So here we have another Ottobre tee (02-2010-09), this time in a plain fabric and smaller in strategic places. Much happier with this version, less happier with the linen skirt (02-2010-15). If there was any wisdom to adding large pockets to my generous thighs it'd be the same variety as adding breast pockets to my fulsome bust.

However, the thing I love about linen is no matter when you've ironed it, it always looks creased. This basically gives me permission to never iron it, but pretend that I have: "goodness look at those creases in my skirt, that's linen for you, you'd think this skirt had never been ironed in its life." Pa ha ha

The pockets are just enormous. I'm thinking I'd have no trouble packing a picnic lunch in these:

The back view - there was supposed to be a back vent, but I sewed it into a concealed pleat. Think about it for a moment, you bend over to pick up a child, there's a gust of wind, and you are not wearing your "what happens if I get hit by a bus" underpants. I think you'll agree that making these into slits would be a bad idea:

I have been having strong urges to make another coat so like the dieter who chooses the low fat version I'm going to make a summer jacket instead.

That'll keep me out of trouble for a while.

PS - getting back copies to Ottobre is too too easy - just go to their website, scroll through the editions at the bottom of the page and order one. Yes, it really is that simple.

Thursday, December 2, 2010

It's as easy as 1-2-3 with an Ottobre tee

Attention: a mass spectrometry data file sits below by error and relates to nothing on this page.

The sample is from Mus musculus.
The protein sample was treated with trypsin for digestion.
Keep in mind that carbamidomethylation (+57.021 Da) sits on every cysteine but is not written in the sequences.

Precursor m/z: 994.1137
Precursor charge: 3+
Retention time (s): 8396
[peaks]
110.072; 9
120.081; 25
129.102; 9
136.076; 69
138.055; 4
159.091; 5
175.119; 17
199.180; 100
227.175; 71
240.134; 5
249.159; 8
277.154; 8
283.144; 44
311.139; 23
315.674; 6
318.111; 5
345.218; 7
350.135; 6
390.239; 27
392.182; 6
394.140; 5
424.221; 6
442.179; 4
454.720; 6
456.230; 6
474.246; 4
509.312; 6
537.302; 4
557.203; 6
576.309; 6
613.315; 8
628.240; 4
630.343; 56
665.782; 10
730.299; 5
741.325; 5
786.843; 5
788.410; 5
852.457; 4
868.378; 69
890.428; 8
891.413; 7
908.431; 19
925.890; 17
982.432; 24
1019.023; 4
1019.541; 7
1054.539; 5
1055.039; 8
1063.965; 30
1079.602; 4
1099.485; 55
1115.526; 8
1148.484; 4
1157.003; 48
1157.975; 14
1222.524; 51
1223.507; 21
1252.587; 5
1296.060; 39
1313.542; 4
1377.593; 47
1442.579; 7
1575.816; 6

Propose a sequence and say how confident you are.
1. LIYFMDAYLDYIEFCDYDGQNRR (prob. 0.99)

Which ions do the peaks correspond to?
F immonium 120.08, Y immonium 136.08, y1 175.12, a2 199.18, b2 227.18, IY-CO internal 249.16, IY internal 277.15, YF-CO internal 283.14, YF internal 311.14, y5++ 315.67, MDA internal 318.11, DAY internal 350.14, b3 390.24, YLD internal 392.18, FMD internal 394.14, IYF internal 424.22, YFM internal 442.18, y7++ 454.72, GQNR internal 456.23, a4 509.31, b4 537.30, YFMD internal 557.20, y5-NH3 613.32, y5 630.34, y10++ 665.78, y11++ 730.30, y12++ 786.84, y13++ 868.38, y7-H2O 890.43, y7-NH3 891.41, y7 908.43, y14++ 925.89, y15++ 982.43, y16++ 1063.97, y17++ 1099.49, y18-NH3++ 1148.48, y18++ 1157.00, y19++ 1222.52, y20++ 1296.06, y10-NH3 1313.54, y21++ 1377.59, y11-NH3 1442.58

December 1 rolled around and I did not start sewing a coat. I'm cured!

I did however, like the idea of sewing the ruffle crazy tee in a plain colour so that the ruffles just add texture. I went out and bought some fabric, and while I was laundering it ready for sewing I decided to have a go at another Ottobre tee, using up this knit that had been loitering in my ahem *stash* - you know I hate having stash but these days my purchasing has been outdoing my speed in making things up and unfortunately there has been some accumulation.

It's hard to see from the photo, but the fabric is a pale blue grey with white polka dots. Cute!

One day I'm going to surprise you all by doing hair and make up. Next time I hope to surprise you with a bottom to match the top. Baby styling steps people, baby styling steps.

I used the famous Ottobre 02-2007-04 tee, this was best pattern on Pattern Review some years back. I sewed a 40 back, neck shoulders grading out to a 42 at the side, and a FBA which I pivoted out into the gathers at the front and side of the tee. This means my tee has more front gathers than most, but they are such a charming feature I consider it a bonus. Although technically a little tight through the bust I am much happier with the fit overall with this tee.

Now I am sure you have noticed I've been playing around with my blog template again. It features coffee beans, who could resist?